TIE-INS. Moreover, the marketing of Broadway extends well beyond New York City. Individual shows have learned new tricks to promote their road shows. Rent distributes book covers in high schools to lure students to its traveling productions. Sunset Boulevard is preceded in each of the many cities on its tour by a free screening of the 1950 movie version of the story. Corporate sponsorship has also become part of the touring experience. The Theater League has arranged large-scale corporate tie-ins. Last year, Visa International created a Broadway credit card drawn from a list of 15,000 theatergoers nationally and mailed information about local show openings with monthly bills. Continental Airlines Inc. now has an in-flight video about touring companies, plus theater schedules in its magazine.
Historically, Broadway hadn't marketed itself as a venue for big corporations, says Bernstein. But big marketers say they like the new arrangements. Many of the most heavily promoted shows are aimed at kids and their families. That push has consumer marketers more interested than ever in theater partners. "Positive association with a quality pastime like the theater, which often is family-oriented, is good for our image," says Patricia A. Yonchek, field marketing director for Wendy's International Inc., which has promotional deals this season with Footloose and The Sound of Music.
Box-office tallies say the new marketing is a hit. Attendance both in New York and on the road has risen sharply. Broadway will rake in 1998-99 revenues of $580 million, up a third from five years ago, says the Theater League. For the 34 touring shows, this season's revenue made a similar leap over the past five years, to $754 million.
Theater producers have also set their sights on the entertainment jackpot--licensing. While most shows still sell only T-shirts and programs, a few are more ambitious. Jekyll & Hyde's CD has sold a respectable 500,000 copies thanks to marketing that began before the show opened, with radio play and a prime spot for ballad This Is the Moment in the 1996 Summer Olympics ceremonies. Livent's Ragtime boasts a 500-square-foot shop in its lobby, peddling dolls, books, clothes, and CDs. The store sells about $30,000 worth of merchandise per week, vs. the average show's $4,000.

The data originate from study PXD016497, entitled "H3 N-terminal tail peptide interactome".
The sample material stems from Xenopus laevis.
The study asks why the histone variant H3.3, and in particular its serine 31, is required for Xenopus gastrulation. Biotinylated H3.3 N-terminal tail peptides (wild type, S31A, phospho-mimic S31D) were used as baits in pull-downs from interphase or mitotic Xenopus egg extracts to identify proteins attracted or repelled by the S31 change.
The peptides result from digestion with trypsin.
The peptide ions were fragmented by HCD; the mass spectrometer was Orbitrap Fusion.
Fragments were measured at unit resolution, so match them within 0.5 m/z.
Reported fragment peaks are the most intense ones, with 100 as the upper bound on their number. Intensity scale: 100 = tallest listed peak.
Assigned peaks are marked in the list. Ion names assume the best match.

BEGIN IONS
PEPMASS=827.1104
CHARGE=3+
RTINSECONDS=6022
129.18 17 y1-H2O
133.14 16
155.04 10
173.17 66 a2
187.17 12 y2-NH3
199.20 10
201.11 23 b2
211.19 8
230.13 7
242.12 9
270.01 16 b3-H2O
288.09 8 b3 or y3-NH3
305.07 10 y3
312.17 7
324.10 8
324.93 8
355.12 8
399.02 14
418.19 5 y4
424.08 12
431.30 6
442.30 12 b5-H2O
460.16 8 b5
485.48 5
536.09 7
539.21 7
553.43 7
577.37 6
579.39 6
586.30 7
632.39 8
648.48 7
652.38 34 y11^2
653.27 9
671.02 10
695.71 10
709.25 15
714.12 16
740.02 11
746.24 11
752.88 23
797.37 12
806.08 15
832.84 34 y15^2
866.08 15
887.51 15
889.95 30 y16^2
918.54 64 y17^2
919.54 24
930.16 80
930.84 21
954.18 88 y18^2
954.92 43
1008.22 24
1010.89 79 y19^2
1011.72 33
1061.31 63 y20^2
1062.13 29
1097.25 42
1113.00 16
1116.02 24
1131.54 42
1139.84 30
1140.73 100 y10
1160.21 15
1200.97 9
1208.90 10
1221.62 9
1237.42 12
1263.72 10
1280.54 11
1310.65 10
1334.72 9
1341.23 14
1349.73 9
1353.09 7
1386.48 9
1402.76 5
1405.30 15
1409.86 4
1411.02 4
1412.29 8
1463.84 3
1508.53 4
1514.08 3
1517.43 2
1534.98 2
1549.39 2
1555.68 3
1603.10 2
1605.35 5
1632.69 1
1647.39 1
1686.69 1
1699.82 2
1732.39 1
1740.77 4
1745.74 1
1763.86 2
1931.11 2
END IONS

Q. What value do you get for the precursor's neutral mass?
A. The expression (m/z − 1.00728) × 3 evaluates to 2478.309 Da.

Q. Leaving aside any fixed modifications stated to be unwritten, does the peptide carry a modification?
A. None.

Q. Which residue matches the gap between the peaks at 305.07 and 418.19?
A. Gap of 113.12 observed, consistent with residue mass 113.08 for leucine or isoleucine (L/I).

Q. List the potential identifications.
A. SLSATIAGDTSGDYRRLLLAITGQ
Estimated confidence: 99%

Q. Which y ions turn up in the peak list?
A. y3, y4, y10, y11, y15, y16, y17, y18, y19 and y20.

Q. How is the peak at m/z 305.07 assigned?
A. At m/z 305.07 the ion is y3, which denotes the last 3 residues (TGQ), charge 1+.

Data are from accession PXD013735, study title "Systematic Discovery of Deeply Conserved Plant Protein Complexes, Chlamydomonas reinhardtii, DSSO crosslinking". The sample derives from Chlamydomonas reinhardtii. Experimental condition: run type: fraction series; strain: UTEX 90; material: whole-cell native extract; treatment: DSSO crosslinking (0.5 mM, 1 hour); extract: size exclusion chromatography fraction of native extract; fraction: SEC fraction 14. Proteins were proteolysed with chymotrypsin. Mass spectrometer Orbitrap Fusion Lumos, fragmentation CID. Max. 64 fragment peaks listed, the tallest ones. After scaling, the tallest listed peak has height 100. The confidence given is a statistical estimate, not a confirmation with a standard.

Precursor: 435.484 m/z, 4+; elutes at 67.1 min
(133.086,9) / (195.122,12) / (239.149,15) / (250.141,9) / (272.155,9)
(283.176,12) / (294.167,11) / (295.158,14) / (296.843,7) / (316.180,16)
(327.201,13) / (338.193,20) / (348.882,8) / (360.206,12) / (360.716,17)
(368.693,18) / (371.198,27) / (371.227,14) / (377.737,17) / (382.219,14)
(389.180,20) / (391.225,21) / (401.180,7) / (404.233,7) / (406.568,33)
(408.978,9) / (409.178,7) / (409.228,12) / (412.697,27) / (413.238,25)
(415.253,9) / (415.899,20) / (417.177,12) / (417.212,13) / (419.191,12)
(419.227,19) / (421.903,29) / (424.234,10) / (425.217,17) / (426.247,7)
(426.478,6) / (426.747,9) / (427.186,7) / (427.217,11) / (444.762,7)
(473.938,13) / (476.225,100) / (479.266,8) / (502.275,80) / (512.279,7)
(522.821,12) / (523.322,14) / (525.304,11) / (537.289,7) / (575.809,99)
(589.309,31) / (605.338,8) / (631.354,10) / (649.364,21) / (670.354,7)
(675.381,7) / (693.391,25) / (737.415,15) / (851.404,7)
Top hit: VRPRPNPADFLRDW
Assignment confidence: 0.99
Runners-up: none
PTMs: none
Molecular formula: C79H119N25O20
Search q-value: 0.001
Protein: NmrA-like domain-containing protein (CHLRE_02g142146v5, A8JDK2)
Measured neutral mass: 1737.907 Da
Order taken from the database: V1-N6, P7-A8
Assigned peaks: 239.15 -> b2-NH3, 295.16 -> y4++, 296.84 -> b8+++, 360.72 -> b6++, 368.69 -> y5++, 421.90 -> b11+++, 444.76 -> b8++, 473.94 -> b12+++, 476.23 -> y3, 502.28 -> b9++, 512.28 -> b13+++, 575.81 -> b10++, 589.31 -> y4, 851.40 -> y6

"VULGAR CRAP." Not everyone in the house is applauding. Many of the theater's old guard think such catering to the consumer dilutes the art. Alexander Cohen, a veteran producer who is working on a Noel Coward revival, refuses to use any marketing other than the old-fashioned critic-blurb ads. "This is vulgar crap," he says. "I don't want my poster in your bathroom."
But for those less interested in high art than hard sell, the payoff is clear. This past winter, shows ran special discount offers--nicknamed White Sales by some after their retail-store predecessors--using corporate tie-ins. For Footloose, Bell Atlantic Corp. did a 200,000-piece mailing to customers that yielded 5,000 additional ticket sales--enough to fill the theater five times over. As a perk in Bell Atlantic's loyalty program, consumers who bought a $20 calling card picturing Jekyll & Hyde could also could buy a discount ticket to the gothic musical. Says marketer Singer: "Those are [ticket] sales that wouldn't have happened otherwise." And that's sweet music for the Great White Way.